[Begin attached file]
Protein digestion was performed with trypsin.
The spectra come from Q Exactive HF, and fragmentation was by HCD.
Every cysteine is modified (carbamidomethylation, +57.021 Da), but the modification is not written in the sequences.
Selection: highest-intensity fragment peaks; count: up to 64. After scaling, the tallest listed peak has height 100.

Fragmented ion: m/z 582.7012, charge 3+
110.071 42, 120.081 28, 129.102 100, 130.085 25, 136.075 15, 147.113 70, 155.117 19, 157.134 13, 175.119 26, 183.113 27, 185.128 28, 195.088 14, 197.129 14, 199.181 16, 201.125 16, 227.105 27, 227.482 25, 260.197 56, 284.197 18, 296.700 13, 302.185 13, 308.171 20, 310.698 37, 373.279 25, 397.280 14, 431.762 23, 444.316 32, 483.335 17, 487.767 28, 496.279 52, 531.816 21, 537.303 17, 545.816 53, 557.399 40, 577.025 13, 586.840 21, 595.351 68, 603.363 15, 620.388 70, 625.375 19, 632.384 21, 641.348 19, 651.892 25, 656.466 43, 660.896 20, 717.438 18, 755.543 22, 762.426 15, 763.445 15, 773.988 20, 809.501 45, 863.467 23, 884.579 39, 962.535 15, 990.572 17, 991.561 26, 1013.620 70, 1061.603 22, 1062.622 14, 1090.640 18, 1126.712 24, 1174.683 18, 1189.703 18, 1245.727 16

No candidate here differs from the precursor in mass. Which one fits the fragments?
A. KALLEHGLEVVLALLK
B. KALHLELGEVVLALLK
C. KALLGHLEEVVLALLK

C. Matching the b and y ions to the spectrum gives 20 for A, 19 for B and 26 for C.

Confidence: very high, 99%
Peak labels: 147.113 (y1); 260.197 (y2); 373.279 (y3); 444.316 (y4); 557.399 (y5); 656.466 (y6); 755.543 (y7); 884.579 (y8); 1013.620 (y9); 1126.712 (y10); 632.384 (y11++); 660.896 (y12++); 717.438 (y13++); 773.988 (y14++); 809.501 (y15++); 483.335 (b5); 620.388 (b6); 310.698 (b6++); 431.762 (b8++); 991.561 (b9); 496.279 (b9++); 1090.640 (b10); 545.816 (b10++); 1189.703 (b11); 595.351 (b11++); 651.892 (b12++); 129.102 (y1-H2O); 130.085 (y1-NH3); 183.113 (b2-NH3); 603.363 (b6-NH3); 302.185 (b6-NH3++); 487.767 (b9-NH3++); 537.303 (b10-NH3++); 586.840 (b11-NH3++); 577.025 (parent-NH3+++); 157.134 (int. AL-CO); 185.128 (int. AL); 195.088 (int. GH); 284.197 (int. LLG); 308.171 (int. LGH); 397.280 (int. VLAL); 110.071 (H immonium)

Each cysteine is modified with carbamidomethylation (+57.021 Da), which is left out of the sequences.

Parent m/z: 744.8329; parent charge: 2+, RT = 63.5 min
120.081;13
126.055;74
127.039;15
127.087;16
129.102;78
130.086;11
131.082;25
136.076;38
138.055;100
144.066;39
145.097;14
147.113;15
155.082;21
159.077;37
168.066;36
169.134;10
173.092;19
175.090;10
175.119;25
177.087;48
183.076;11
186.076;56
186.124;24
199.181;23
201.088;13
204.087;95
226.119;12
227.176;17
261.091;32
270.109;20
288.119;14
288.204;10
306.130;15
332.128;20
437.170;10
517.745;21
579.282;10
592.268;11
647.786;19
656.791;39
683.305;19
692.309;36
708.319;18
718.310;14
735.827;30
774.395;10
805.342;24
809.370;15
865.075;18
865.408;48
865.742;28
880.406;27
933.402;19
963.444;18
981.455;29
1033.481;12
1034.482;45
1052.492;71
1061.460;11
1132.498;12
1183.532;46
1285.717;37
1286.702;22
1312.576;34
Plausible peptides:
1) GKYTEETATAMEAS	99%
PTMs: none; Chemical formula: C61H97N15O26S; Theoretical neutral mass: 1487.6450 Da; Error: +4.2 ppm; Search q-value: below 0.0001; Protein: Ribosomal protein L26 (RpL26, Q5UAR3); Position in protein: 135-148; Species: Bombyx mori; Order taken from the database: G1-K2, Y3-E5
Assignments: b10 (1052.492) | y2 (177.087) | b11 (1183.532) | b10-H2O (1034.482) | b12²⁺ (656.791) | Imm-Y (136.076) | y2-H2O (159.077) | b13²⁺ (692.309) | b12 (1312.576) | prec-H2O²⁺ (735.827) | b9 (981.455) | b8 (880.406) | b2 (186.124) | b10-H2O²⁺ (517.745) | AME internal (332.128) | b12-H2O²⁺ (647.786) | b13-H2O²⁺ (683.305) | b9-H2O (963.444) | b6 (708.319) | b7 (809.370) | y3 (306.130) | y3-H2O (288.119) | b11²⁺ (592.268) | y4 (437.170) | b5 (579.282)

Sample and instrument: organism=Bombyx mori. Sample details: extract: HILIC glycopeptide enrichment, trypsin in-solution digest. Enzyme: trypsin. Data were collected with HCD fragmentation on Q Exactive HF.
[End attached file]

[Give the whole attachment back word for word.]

Protein digestion was performed with trypsin.
The spectra come from Q Exactive HF, and fragmentation was by HCD.
Every cysteine is modified (carbamidomethylation, +57.021 Da), but the modification is not written in the sequences.
Selection: highest-intensity fragment peaks; count: up to 64. After scaling, the tallest listed peak has height 100.

Fragmented ion: m/z 582.7012, charge 3+
110.071 42, 120.081 28, 129.102 100, 130.085 25, 136.075 15, 147.113 70, 155.117 19, 157.134 13, 175.119 26, 183.113 27, 185.128 28, 195.088 14, 197.129 14, 199.181 16, 201.125 16, 227.105 27, 227.482 25, 260.197 56, 284.197 18, 296.700 13, 302.185 13, 308.171 20, 310.698 37, 373.279 25, 397.280 14, 431.762 23, 444.316 32, 483.335 17, 487.767 28, 496.279 52, 531.816 21, 537.303 17, 545.816 53, 557.399 40, 577.025 13, 586.840 21, 595.351 68, 603.363 15, 620.388 70, 625.375 19, 632.384 21, 641.348 19, 651.892 25, 656.466 43, 660.896 20, 717.438 18, 755.543 22, 762.426 15, 763.445 15, 773.988 20, 809.501 45, 863.467 23, 884.579 39, 962.535 15, 990.572 17, 991.561 26, 1013.620 70, 1061.603 22, 1062.622 14, 1090.640 18, 1126.712 24, 1174.683 18, 1189.703 18, 1245.727 16

No candidate here differs from the precursor in mass. Which one fits the fragments?
A. KALLEHGLEVVLALLK
B. KALHLELGEVVLALLK
C. KALLGHLEEVVLALLK

C. Matching the b and y ions to the spectrum gives 20 for A, 19 for B and 26 for C.

Confidence: very high, 99%
Peak labels: 147.113 (y1); 260.197 (y2); 373.279 (y3); 444.316 (y4); 557.399 (y5); 656.466 (y6); 755.543 (y7); 884.579 (y8); 1013.620 (y9); 1126.712 (y10); 632.384 (y11++); 660.896 (y12++); 717.438 (y13++); 773.988 (y14++); 809.501 (y15++); 483.335 (b5); 620.388 (b6); 310.698 (b6++); 431.762 (b8++); 991.561 (b9); 496.279 (b9++); 1090.640 (b10); 545.816 (b10++); 1189.703 (b11); 595.351 (b11++); 651.892 (b12++); 129.102 (y1-H2O); 130.085 (y1-NH3); 183.113 (b2-NH3); 603.363 (b6-NH3); 302.185 (b6-NH3++); 487.767 (b9-NH3++); 537.303 (b10-NH3++); 586.840 (b11-NH3++); 577.025 (parent-NH3+++); 157.134 (int. AL-CO); 185.128 (int. AL); 195.088 (int. GH); 284.197 (int. LLG); 308.171 (int. LGH); 397.280 (int. VLAL); 110.071 (H immonium)

Each cysteine is modified with carbamidomethylation (+57.021 Da), which is left out of the sequences.

Parent m/z: 744.8329; parent charge: 2+, RT = 63.5 min
120.081;13
126.055;74
127.039;15
127.087;16
129.102;78
130.086;11
131.082;25
136.076;38
138.055;100
144.066;39
145.097;14
147.113;15
155.082;21
159.077;37
168.066;36
169.134;10
173.092;19
175.090;10
175.119;25
177.087;48
183.076;11
186.076;56
186.124;24
199.181;23
201.088;13
204.087;95
226.119;12
227.176;17
261.091;32
270.109;20
288.119;14
288.204;10
306.130;15
332.128;20
437.170;10
517.745;21
579.282;10
592.268;11
647.786;19
656.791;39
683.305;19
692.309;36
708.319;18
718.310;14
735.827;30
774.395;10
805.342;24
809.370;15
865.075;18
865.408;48
865.742;28
880.406;27
933.402;19
963.444;18
981.455;29
1033.481;12
1034.482;45
1052.492;71
1061.460;11
1132.498;12
1183.532;46
1285.717;37
1286.702;22
1312.576;34
Plausible peptides:
1) GKYTEETATAMEAS	99%
PTMs: none; Chemical formula: C61H97N15O26S; Theoretical neutral mass: 1487.6450 Da; Error: +4.2 ppm; Search q-value: below 0.0001; Protein: Ribosomal protein L26 (RpL26, Q5UAR3); Position in protein: 135-148; Species: Bombyx mori; Order taken from the database: G1-K2, Y3-E5
Assignments: b10 (1052.492) | y2 (177.087) | b11 (1183.532) | b10-H2O (1034.482) | b12²⁺ (656.791) | Imm-Y (136.076) | y2-H2O (159.077) | b13²⁺ (692.309) | b12 (1312.576) | prec-H2O²⁺ (735.827) | b9 (981.455) | b8 (880.406) | b2 (186.124) | b10-H2O²⁺ (517.745) | AME internal (332.128) | b12-H2O²⁺ (647.786) | b13-H2O²⁺ (683.305) | b9-H2O (963.444) | b6 (708.319) | b7 (809.370) | y3 (306.130) | y3-H2O (288.119) | b11²⁺ (592.268) | y4 (437.170) | b5 (579.282)

Sample and instrument: organism=Bombyx mori. Sample details: extract: HILIC glycopeptide enrichment, trypsin in-solution digest. Enzyme: trypsin. Data were collected with HCD fragmentation on Q Exactive HF.